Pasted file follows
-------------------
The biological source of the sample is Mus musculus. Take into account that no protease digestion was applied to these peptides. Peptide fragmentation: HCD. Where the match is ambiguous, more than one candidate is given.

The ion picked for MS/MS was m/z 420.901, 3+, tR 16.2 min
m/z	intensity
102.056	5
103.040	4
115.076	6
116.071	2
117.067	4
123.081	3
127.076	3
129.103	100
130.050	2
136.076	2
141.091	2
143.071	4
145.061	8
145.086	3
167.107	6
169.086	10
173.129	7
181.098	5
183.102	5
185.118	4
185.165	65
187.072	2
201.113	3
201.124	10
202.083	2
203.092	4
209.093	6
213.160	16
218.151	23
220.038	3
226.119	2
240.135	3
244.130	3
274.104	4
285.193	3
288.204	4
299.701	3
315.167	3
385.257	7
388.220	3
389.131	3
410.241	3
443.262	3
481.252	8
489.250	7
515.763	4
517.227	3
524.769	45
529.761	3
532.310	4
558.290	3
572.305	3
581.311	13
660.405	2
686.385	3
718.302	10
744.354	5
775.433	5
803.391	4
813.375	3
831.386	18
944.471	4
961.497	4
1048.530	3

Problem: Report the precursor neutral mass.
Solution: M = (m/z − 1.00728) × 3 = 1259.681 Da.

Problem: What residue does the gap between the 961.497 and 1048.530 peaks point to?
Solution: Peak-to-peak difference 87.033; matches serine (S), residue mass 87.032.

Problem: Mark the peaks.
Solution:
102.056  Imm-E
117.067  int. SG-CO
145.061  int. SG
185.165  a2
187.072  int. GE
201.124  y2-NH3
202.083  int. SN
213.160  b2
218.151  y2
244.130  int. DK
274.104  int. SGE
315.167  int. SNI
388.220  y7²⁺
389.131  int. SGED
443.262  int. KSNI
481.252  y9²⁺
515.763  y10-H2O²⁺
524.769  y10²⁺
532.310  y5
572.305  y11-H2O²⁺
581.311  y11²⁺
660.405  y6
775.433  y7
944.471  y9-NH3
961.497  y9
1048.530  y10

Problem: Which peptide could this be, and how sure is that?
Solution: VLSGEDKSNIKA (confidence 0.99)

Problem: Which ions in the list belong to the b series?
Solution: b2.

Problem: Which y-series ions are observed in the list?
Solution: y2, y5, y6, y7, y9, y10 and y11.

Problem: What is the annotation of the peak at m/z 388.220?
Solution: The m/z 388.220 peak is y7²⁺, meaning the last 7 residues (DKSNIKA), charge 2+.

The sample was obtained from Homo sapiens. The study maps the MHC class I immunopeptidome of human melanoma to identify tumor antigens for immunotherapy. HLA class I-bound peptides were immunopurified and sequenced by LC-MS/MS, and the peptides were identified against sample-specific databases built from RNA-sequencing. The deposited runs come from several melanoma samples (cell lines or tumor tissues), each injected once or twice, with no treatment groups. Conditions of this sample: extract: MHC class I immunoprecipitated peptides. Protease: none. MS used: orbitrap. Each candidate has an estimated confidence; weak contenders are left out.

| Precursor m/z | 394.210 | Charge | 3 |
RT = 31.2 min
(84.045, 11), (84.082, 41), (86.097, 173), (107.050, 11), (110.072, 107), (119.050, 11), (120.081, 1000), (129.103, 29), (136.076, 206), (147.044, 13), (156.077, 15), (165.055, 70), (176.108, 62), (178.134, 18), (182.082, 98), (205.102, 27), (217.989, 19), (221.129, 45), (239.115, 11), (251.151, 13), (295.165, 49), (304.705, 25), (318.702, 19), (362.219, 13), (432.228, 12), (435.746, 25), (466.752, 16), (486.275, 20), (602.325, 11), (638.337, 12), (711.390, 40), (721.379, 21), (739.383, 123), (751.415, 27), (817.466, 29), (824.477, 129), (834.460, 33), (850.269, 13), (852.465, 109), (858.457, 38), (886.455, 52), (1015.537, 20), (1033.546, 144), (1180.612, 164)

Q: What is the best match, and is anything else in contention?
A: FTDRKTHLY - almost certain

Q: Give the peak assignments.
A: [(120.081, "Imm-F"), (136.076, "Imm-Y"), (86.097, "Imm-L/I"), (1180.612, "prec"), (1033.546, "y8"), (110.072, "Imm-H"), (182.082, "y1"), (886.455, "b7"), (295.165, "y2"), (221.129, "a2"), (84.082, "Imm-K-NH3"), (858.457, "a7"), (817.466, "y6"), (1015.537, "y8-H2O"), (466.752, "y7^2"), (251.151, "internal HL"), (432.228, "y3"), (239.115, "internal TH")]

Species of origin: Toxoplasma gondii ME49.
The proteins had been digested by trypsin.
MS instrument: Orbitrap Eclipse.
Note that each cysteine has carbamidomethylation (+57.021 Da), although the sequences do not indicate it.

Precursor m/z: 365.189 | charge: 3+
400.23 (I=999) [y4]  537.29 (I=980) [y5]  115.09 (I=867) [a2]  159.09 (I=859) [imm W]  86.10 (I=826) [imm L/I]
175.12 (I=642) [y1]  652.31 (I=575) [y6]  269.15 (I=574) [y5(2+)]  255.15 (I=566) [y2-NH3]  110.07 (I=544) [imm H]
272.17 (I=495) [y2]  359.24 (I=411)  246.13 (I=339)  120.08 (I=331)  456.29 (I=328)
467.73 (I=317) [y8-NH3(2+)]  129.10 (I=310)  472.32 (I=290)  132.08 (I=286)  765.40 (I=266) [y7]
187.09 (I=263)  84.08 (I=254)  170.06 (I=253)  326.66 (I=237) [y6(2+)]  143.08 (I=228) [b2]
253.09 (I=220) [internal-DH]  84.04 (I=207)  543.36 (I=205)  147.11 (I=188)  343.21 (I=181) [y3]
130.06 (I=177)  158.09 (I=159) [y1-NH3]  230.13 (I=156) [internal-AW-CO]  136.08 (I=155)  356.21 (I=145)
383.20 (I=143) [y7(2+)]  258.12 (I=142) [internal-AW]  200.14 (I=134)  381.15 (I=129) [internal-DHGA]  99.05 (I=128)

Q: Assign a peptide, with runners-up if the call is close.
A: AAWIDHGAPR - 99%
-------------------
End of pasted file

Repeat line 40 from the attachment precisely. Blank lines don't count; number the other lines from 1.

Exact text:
299.701	3